When Henry Kissinger was secretary of state, he used to warn against the tendency in some American circles to see the Russians as "10 feet tall."

He was referring to the habit of endowing the Soviet leaders with supernatural foresight in planning the advancement of Russia's interests through strategic aggression. According to this view, the Soviet Union's enlarged intervention in Afghanistan is part of a step-by-step scheme to achieve hegemony over Southwest Asia and the Persian Gulf, with its precious oil reserves.

America's allies, however, are less impressed by the old men in the Kremlin, whose miscalculations over the years that have cost them dearly. Some of the European leaders are inclined to suspect that the Soviets' Afghan action will turn out to be an ad hoc mopping-up operation rather than a premeditated move toward some larger objective.

Past performance suggests this interpretation may be the sounder one. The history of Soviet initiatives in Ethiopia, Yemen, Somalia, Angola and Mozambique shows that they sprang not from far-sighted planning, but from the sudden chance to exploit (often unadvisedly) accidental openings and opportunities.

The Soviet presence and influence in these countries can be traced to spontaneous events -- ranging from assassinations to revolutions to political coups -- over which Moscow had no control.

The Afghanistan "opening" began in 1973 when Kin Mohammad Zahir was overthrown and Mohammad Daud emerged as president of a republican government. For the next five years, Daud, while markedly friendly to Russia, was technically nonaligned. In April 1978, however, he was assassinated in a left-wing coup that surprised Moscow as much as the rest of the world. From that point on, through, the Soviets were increasingly in the saddle.

Mohammad Taraki, who succeeded Daud as president, openly turned to Moscow for both economic and military aid Russian "advisers" poured into the country. Yet last September the Kremlin was again caught off guard when Taraki was killed in still another coup, this time staged by his political rival, Hafizullah Amin.

Under President Amin, Afghanistan rapidly deteriorated, with rebellion spreading and the armed forces dissolving. As 1979 ended, Moscow was faced with the decision the United States finally had to make in Vietnam: get out, or get in all the way. It chose the latter.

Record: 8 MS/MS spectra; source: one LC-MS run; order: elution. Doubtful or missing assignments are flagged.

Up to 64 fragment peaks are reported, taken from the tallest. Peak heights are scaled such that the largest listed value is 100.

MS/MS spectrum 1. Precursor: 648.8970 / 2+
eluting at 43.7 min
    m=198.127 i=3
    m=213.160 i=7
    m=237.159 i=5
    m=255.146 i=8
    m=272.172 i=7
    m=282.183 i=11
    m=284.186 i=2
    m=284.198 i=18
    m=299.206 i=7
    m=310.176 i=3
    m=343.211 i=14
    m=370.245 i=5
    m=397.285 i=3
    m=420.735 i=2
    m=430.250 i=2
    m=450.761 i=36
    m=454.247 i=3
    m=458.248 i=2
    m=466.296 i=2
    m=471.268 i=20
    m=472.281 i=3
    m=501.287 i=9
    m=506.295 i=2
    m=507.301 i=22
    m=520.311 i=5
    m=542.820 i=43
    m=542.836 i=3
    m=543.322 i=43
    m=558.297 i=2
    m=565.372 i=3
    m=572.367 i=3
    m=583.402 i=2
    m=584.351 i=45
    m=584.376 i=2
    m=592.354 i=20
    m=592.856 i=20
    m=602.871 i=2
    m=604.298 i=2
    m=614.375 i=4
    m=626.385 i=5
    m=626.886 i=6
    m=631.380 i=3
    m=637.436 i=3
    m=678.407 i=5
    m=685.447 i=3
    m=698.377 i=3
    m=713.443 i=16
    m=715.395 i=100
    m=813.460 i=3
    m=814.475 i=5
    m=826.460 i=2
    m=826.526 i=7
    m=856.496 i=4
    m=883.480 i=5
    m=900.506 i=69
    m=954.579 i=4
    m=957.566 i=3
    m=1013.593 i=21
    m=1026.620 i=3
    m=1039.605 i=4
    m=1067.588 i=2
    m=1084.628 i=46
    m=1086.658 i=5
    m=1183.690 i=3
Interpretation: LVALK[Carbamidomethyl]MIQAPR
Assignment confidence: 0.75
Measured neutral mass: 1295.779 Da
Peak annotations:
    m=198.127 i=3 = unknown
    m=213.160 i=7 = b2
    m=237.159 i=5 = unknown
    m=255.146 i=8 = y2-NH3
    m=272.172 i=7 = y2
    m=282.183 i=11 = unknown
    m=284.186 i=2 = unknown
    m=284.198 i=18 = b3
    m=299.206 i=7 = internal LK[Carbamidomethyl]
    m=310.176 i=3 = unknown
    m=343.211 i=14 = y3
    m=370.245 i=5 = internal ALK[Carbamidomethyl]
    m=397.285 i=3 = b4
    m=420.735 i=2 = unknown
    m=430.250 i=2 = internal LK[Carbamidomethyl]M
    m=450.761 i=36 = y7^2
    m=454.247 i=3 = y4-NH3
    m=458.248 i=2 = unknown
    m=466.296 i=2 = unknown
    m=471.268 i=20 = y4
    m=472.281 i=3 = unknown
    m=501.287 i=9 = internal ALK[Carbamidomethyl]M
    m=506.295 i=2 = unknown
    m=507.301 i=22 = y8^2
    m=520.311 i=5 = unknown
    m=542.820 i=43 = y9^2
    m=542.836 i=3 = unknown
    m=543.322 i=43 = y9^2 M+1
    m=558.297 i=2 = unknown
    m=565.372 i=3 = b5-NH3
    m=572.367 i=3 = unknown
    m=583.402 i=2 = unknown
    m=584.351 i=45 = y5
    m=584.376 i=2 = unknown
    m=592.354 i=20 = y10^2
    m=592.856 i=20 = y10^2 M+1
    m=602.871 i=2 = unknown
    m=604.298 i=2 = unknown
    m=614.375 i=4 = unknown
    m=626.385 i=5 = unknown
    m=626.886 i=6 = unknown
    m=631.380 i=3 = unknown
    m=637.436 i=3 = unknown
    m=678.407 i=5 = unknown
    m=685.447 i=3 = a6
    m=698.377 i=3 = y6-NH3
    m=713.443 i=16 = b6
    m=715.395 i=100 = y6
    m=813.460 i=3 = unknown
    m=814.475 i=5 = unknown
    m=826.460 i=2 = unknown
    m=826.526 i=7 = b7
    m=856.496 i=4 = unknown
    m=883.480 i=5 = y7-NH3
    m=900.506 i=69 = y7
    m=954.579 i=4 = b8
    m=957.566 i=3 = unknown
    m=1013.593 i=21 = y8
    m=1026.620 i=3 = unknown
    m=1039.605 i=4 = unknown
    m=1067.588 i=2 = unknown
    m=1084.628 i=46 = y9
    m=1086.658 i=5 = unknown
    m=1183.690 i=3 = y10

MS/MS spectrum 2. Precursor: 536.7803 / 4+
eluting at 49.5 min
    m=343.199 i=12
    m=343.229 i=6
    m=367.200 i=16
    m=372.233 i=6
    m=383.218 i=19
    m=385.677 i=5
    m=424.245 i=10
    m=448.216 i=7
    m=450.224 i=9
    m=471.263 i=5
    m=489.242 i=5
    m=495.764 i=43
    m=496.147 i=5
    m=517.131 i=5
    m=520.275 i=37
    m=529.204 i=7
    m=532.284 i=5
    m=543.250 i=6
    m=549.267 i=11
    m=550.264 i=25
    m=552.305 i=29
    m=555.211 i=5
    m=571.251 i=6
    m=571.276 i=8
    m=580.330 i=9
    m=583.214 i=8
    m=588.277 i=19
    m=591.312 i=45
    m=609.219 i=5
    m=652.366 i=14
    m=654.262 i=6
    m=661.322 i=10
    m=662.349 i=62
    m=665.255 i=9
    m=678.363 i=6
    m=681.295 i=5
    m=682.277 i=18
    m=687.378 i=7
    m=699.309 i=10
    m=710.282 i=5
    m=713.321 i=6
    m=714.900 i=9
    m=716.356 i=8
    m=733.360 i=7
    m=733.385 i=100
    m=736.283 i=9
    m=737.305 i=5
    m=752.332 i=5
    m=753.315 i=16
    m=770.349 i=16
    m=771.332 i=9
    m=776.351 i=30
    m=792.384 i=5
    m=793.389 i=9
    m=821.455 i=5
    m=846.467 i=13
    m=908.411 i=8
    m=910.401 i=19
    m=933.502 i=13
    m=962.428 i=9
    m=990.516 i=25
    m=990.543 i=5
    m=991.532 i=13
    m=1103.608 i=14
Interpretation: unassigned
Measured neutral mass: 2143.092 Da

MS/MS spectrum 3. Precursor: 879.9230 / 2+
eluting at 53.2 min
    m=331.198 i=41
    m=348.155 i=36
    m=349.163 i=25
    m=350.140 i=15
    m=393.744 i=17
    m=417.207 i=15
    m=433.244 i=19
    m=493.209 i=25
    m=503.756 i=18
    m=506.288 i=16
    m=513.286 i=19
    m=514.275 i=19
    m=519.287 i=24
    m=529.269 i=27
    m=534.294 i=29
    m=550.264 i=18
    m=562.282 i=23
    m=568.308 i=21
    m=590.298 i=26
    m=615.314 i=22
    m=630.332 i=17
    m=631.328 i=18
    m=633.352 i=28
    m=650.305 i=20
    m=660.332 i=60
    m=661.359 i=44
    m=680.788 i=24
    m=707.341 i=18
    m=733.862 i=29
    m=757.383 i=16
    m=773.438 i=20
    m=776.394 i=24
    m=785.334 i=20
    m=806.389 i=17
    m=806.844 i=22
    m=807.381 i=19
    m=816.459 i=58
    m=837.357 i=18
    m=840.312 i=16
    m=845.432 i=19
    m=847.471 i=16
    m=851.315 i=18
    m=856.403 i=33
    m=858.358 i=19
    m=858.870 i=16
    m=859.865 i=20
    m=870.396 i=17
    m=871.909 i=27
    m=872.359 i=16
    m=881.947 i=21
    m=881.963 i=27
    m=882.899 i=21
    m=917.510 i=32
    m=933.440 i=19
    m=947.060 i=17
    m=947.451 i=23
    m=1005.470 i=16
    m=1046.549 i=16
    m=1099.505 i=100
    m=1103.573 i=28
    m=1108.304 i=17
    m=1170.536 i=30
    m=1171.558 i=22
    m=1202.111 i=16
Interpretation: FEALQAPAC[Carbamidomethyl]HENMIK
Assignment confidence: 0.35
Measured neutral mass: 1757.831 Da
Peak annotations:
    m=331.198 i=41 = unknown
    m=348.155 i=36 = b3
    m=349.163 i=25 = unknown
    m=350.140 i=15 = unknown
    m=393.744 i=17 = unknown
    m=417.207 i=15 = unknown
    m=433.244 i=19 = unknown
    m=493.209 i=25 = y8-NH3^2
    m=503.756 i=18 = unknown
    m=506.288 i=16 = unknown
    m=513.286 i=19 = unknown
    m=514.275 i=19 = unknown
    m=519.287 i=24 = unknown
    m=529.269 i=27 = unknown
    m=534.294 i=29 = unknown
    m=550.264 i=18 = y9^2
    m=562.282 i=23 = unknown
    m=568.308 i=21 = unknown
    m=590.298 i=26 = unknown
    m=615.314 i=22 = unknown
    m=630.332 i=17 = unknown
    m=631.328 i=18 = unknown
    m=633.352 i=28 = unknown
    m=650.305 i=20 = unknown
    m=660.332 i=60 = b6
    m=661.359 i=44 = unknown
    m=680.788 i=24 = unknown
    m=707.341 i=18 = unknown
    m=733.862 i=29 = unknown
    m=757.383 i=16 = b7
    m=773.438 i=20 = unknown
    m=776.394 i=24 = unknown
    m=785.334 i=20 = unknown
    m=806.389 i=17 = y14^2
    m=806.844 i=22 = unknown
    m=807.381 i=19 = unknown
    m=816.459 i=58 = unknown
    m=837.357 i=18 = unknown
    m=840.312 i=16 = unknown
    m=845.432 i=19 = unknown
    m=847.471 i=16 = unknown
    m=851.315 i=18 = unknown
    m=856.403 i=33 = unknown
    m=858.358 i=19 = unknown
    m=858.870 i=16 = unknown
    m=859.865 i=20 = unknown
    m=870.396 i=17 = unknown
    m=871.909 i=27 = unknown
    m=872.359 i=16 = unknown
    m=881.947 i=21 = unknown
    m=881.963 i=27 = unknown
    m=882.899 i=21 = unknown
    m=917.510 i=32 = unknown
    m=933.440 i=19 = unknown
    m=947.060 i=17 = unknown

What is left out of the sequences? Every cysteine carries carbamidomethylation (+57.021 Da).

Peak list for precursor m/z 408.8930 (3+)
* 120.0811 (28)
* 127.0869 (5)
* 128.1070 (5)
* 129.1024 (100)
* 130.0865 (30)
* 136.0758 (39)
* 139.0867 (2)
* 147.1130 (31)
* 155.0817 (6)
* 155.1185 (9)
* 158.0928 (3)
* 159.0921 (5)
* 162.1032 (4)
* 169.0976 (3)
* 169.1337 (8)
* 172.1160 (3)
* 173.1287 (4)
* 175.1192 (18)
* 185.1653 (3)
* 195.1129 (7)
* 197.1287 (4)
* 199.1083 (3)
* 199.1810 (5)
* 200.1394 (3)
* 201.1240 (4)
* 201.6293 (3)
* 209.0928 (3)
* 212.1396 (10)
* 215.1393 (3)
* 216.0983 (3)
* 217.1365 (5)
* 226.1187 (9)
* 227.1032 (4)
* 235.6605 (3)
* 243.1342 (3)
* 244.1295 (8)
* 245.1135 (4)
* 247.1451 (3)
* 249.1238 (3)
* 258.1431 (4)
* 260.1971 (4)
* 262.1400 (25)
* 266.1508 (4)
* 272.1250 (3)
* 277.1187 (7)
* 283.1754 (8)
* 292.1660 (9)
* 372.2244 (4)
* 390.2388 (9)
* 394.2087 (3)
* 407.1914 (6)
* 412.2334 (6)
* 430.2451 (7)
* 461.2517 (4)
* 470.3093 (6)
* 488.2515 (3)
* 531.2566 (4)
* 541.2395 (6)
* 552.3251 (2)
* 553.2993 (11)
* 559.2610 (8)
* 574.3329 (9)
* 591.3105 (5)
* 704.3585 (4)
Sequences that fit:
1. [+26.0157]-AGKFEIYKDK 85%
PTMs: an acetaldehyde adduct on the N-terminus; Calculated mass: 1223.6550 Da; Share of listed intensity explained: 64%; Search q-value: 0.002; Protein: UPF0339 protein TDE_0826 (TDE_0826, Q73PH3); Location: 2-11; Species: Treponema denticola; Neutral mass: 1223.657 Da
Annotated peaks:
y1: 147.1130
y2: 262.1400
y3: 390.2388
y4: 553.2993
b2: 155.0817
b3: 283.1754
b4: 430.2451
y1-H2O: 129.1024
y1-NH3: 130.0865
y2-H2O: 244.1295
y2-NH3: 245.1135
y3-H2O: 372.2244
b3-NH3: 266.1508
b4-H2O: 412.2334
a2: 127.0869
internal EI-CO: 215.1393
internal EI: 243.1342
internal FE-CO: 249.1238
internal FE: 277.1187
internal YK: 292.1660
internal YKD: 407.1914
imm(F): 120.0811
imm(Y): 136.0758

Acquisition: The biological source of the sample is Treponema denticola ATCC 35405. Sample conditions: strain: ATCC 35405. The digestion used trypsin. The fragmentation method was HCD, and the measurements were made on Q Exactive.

Russia stumbled into Ethiopia following a chain of events that began when famine prompted the army to depose Emperor Haile Selasie in 1974, the autocratic, unpopular ruler propped up for years by the United States. Hence, his overthrow was a blow to Washington. When Col. Mengistu Haile Mariam emerged as the head of the new military government, Russia was allowed to fill the vacuum left by the United States. The privilege of supporting Mengistu in his armed struggles with next-door Somalia and the Eritrean rebels has been immensely costly for Moscow, with few dividends yet collected. r

Mengistu has signed a "friendship" treaty with the Soviet Union, but he still turns thumbs down on a Soviet-style communist party in Ethiopia. The colonel has made it clear he intends to remain boss in his own country.

Russia's worst mistake was losing Somalia in its effort to gain Ethiopia. It got a foothold in Somalia in the first place only because Maj. Gen. Mohammad Siad Barre staged a successful coup in 1969 and made himself permanent president. Barre accepted substantial aid from the Russians and allowed them to build a strategic naval base on the Gulf of Aden. He was not, however, prepared to let them dictate his foreign policy. When the Russians began helping Ethiopia, Barre expelled them. It would not be surprising if the United States ends up using the base the Soviets paid for. s

The Soviet presence in South Yemen sprang from an internal struggle for power after the country won its independence from Britain in 1967. The man who came to power, President Salem Rubaye Ali, was once regarded as more pro-Chinese than pro-Soviet, but he was executed in June 1978 after a military coup installed Abdel Fattah Ismail. He, too, has signed a friendship treaty with Russia, but more recently has been edging toward unification with supposedly pro-West North Yemen.

Finally, Moscow has also negotiated friendship treaties with Angola and Mozambique, which were part of Portugal's colonial empire until the Salazar dictatorship was overturned several years ago. Moscow capitalized on this unexpected turn of events by backing the forces that came to power in both of the new states.

Nevertheless, the putative Marxist Angolans are now using Cuban troops to protect U.S. oil installations, and the Marxist leaders in Mozambique have been helping Britain and the United States establish a democratic government in Rhodesia.

In summary, all this spasmodic Russian effort can hardly be deemed a model of strategic planning.